BBC HomeExplore the BBC
This page has been archived and is no longer updated. Find out more about page archiving.

Accessibility help
Text only
BBC Homepage
BBC Radio
Woman's Hour - Weekdays 10-11am, Saturdays 4-5pm
Listen online to Radio 4

Contact Us

Like this page?
Send it to a friend!



Serves 6-8
300g strong white bread flour
3 teaspoons sunflower or olive oil
3 teaspoons wine or malt vinegar
300ml tepid water, plus 2 tablespoons


'Warka' is the crisp, paper-thin pastry from North Africa that is used to make the famous Tunisian 'briks' (stuffed parcels) or the classic Moroccan 'bisteeya' (sweet, spiced pigeon pie). Warka is for the obsessed and the mad, yet we have taken much pride (and patience) in making it at Moro from the beginning. If you do manage to persevere and succeed, you deserve to have a feeling of genuine achievement. It is a case of 'once you get the hang of it it's easy', but nevertheless very few people outside North Africa make it. We were lucky enough to see it being made in the kitchens of the La Mamounia hotel in Marrakech but, even so, it took a steely determination to succeed.

A few tips on making Warka:

Good flour is important. When we tried to make it with a normal commercial brand of bread flour it didn't have the necessary glutinous elasticity. At Moro we use Shipton Mill organic strong white bread flour.

The warka dough must sit in the fridge for 45 minutes for the gluten in the flour to develop.

Wear an apron and old shoes as novices often strew the wet dough over the kitchen and themselves.

The pan that the sheets of warka are made on is as important as the dough itself. In Morocco they use what looks like an upside-down tray or paella pan made of copper. In this country you will have to be resourceful. A non-stick frying pan that just fits snugly on top of a saucepan is ideal. At home we put a non-stick chapati pan on top of the saucepan and tape both handles together to stop them moving about. If the surface is not non-stick then it must first be cleaned very well and lightly oiled.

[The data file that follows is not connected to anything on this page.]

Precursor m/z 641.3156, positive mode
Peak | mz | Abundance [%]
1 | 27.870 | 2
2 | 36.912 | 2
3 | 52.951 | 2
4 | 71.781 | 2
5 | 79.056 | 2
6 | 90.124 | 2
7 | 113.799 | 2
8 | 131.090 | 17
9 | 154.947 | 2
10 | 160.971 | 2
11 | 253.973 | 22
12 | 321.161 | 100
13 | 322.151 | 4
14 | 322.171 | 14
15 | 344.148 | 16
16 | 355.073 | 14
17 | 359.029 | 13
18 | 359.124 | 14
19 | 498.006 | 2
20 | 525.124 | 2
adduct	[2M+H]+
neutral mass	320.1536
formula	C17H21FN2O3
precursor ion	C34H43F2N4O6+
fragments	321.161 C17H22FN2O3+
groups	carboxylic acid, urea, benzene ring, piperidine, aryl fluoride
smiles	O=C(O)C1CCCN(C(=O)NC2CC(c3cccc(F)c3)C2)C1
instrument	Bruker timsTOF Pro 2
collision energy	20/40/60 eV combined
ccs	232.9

Sift the flour into a large bowl. Mix the oil, vinegar and the 300ml water together in a jug. Slowly start beating the liquid into the flour (a third at a time) using your fingers. Try to beat out the lumps as they appear. Once all the water in the jug is incorporated, beat well with your fingertips for 3 minutes (as if whisking egg whites). Relax in the fridge, covered, for about 45 minutes.

While the warka dough is resting, get your warka pan ready. Fill your saucepan with water to just over half-full and bring to the boil. Reduce to a gentle simmer, and cover with the warka pan. Never let the water run dry.

Remove the dough from the fridge and beat in the additional 2 tablespoons water. The dough should look glossy and smooth. Wash and dry your hands, set a large plate beside you with four pieces of greaseproof paper on top. Briefly beat the warka one more time (this will momentarily strengthen the gluten and make it easier to handle). Pull off a piece of dough the size of a golf ball in your hand, and take a little time to get the feel of controlling it in the palm of your hand. Dab the dough on to the hot warka pan and keep dabbing until you have formed a complete circle with no gaps, of about 25cm in diameter. With the other hand, peel off the pastry and place on a plate in between the paper. There is enough dough for the first two or three sheets to be testers. Continue until you have eight proper sheets. Every now and then give your arm a rest before beating the warka dough and picking up a fresh piece. You can make warka a few hours in advance, but be sure to wrap the plate in clingfilm, as it can dry out and crack. The very best of luck!

This recipe can be found in 'Moro - The Cookbook' by Sam and Sam Clark, published by Ebury Press, ISBN: 0-09-187483-1, 25.00
Listen now to the latest Woman's Hour
Listen Now
Latest programme
Listen again to previous programmes
Listen Again
Previous programmes

Retired? Downsizing? Moving home to be nearer the kids?

We'd like to hear your stories about moving house


About the BBC | Help | Terms of Use | Privacy & Cookies Policy